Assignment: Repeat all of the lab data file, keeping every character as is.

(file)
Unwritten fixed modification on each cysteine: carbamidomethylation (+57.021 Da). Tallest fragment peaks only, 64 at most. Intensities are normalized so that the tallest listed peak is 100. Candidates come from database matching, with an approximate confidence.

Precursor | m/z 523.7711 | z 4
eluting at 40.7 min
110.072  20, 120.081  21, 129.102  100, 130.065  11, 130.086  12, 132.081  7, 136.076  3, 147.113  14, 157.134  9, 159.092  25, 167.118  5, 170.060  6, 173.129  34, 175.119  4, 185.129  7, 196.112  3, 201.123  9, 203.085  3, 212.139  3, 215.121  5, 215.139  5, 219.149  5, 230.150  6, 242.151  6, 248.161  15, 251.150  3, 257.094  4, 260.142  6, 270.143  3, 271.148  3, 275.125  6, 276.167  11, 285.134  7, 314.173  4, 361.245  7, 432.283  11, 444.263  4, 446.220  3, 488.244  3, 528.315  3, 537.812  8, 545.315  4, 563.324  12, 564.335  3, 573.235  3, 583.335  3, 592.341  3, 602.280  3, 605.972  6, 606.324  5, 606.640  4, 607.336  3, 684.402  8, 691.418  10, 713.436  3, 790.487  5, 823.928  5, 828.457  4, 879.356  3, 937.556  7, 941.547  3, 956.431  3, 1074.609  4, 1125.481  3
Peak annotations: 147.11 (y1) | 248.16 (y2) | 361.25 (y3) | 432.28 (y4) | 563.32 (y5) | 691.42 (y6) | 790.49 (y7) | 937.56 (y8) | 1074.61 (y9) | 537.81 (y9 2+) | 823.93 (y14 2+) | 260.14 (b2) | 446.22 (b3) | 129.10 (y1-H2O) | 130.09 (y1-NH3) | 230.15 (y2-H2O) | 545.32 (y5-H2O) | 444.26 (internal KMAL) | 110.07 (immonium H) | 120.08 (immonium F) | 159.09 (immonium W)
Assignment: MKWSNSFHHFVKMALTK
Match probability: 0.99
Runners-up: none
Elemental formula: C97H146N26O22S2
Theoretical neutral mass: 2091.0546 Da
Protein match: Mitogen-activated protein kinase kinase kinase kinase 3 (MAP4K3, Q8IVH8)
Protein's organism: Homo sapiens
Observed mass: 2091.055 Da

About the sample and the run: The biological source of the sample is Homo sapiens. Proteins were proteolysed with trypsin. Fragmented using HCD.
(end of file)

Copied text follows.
Unwritten fixed modification on each cysteine: carbamidomethylation (+57.021 Da). Tallest fragment peaks only, 64 at most. Intensities are normalized so that the tallest listed peak is 100. Candidates come from database matching, with an approximate confidence.

Precursor | m/z 523.7711 | z 4
eluting at 40.7 min
110.072  20, 120.081  21, 129.102  100, 130.065  11, 130.086  12, 132.081  7, 136.076  3, 147.113  14, 157.134  9, 159.092  25, 167.118  5, 170.060  6, 173.129  34, 175.119  4, 185.129  7, 196.112  3, 201.123  9, 203.085  3, 212.139  3, 215.121  5, 215.139  5, 219.149  5, 230.150  6, 242.151  6, 248.161  15, 251.150  3, 257.094  4, 260.142  6, 270.143  3, 271.148  3, 275.125  6, 276.167  11, 285.134  7, 314.173  4, 361.245  7, 432.283  11, 444.263  4, 446.220  3, 488.244  3, 528.315  3, 537.812  8, 545.315  4, 563.324  12, 564.335  3, 573.235  3, 583.335  3, 592.341  3, 602.280  3, 605.972  6, 606.324  5, 606.640  4, 607.336  3, 684.402  8, 691.418  10, 713.436  3, 790.487  5, 823.928  5, 828.457  4, 879.356  3, 937.556  7, 941.547  3, 956.431  3, 1074.609  4, 1125.481  3
Peak annotations: 147.11 (y1) | 248.16 (y2) | 361.25 (y3) | 432.28 (y4) | 563.32 (y5) | 691.42 (y6) | 790.49 (y7) | 937.56 (y8) | 1074.61 (y9) | 537.81 (y9 2+) | 823.93 (y14 2+) | 260.14 (b2) | 446.22 (b3) | 129.10 (y1-H2O) | 130.09 (y1-NH3) | 230.15 (y2-H2O) | 545.32 (y5-H2O) | 444.26 (internal KMAL) | 110.07 (immonium H) | 120.08 (immonium F) | 159.09 (immonium W)
Assignment: MKWSNSFHHFVKMALTK
Match probability: 0.99
Runners-up: none
Elemental formula: C97H146N26O22S2
Theoretical neutral mass: 2091.0546 Da
Protein match: Mitogen-activated protein kinase kinase kinase kinase 3 (MAP4K3, Q8IVH8)
Protein's organism: Homo sapiens
Observed mass: 2091.055 Da

About the sample and the run: The biological source of the sample is Homo sapiens. Proteins were proteolysed with trypsin. Fragmented using HCD.